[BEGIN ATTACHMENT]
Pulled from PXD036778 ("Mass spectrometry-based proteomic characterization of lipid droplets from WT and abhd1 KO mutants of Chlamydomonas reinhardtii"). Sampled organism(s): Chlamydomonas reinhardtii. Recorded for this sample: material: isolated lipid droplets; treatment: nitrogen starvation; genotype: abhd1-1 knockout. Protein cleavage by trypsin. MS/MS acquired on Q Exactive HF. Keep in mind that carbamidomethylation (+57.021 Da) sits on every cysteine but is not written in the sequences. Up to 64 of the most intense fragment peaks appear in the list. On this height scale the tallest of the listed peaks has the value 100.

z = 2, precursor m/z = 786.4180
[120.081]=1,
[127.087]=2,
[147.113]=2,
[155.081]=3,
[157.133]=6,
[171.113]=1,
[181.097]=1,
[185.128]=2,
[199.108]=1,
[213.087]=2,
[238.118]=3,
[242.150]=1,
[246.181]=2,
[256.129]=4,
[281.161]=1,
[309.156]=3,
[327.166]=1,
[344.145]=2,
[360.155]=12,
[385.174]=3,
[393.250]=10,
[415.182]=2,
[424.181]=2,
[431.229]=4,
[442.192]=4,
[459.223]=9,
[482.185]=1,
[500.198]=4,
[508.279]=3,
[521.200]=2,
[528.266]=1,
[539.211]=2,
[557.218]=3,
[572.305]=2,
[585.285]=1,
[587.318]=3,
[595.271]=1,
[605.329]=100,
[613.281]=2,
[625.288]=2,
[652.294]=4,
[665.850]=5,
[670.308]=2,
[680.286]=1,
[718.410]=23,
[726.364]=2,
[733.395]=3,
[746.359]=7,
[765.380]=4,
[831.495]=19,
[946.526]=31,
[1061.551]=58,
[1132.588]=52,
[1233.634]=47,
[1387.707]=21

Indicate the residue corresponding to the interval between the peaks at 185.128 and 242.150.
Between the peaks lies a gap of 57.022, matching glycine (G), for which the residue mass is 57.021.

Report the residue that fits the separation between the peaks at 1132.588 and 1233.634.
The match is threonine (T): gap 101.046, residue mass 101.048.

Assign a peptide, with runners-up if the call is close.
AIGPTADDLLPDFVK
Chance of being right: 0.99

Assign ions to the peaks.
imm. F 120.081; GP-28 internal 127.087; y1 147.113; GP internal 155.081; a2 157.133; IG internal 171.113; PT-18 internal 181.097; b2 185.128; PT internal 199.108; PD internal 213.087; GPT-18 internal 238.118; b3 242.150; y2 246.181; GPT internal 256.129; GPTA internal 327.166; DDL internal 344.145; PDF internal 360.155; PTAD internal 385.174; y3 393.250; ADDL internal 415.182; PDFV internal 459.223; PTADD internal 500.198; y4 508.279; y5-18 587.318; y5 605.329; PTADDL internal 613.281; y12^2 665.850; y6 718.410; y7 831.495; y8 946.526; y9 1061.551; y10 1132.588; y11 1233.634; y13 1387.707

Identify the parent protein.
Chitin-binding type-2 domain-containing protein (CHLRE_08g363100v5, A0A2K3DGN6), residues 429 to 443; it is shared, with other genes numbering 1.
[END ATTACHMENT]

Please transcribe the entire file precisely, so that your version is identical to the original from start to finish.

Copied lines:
Pulled from PXD036778 ("Mass spectrometry-based proteomic characterization of lipid droplets from WT and abhd1 KO mutants of Chlamydomonas reinhardtii"). Sampled organism(s): Chlamydomonas reinhardtii. Recorded for this sample: material: isolated lipid droplets; treatment: nitrogen starvation; genotype: abhd1-1 knockout. Protein cleavage by trypsin. MS/MS acquired on Q Exactive HF. Keep in mind that carbamidomethylation (+57.021 Da) sits on every cysteine but is not written in the sequences. Up to 64 of the most intense fragment peaks appear in the list. On this height scale the tallest of the listed peaks has the value 100.

z = 2, precursor m/z = 786.4180
[120.081]=1,
[127.087]=2,
[147.113]=2,
[155.081]=3,
[157.133]=6,
[171.113]=1,
[181.097]=1,
[185.128]=2,
[199.108]=1,
[213.087]=2,
[238.118]=3,
[242.150]=1,
[246.181]=2,
[256.129]=4,
[281.161]=1,
[309.156]=3,
[327.166]=1,
[344.145]=2,
[360.155]=12,
[385.174]=3,
[393.250]=10,
[415.182]=2,
[424.181]=2,
[431.229]=4,
[442.192]=4,
[459.223]=9,
[482.185]=1,
[500.198]=4,
[508.279]=3,
[521.200]=2,
[528.266]=1,
[539.211]=2,
[557.218]=3,
[572.305]=2,
[585.285]=1,
[587.318]=3,
[595.271]=1,
[605.329]=100,
[613.281]=2,
[625.288]=2,
[652.294]=4,
[665.850]=5,
[670.308]=2,
[680.286]=1,
[718.410]=23,
[726.364]=2,
[733.395]=3,
[746.359]=7,
[765.380]=4,
[831.495]=19,
[946.526]=31,
[1061.551]=58,
[1132.588]=52,
[1233.634]=47,
[1387.707]=21

Indicate the residue corresponding to the interval between the peaks at 185.128 and 242.150.
Between the peaks lies a gap of 57.022, matching glycine (G), for which the residue mass is 57.021.

Report the residue that fits the separation between the peaks at 1132.588 and 1233.634.
The match is threonine (T): gap 101.046, residue mass 101.048.

Assign a peptide, with runners-up if the call is close.
AIGPTADDLLPDFVK
Chance of being right: 0.99

Assign ions to the peaks.
imm. F 120.081; GP-28 internal 127.087; y1 147.113; GP internal 155.081; a2 157.133; IG internal 171.113; PT-18 internal 181.097; b2 185.128; PT internal 199.108; PD internal 213.087; GPT-18 internal 238.118; b3 242.150; y2 246.181; GPT internal 256.129; GPTA internal 327.166; DDL internal 344.145; PDF internal 360.155; PTAD internal 385.174; y3 393.250; ADDL internal 415.182; PDFV internal 459.223; PTADD internal 500.198; y4 508.279; y5-18 587.318; y5 605.329; PTADDL internal 613.281; y12^2 665.850; y6 718.410; y7 831.495; y8 946.526; y9 1061.551; y10 1132.588; y11 1233.634; y13 1387.707

Identify the parent protein.
Chitin-binding type-2 domain-containing protein (CHLRE_08g363100v5, A0A2K3DGN6), residues 429 to 443; it is shared, with other genes numbering 1.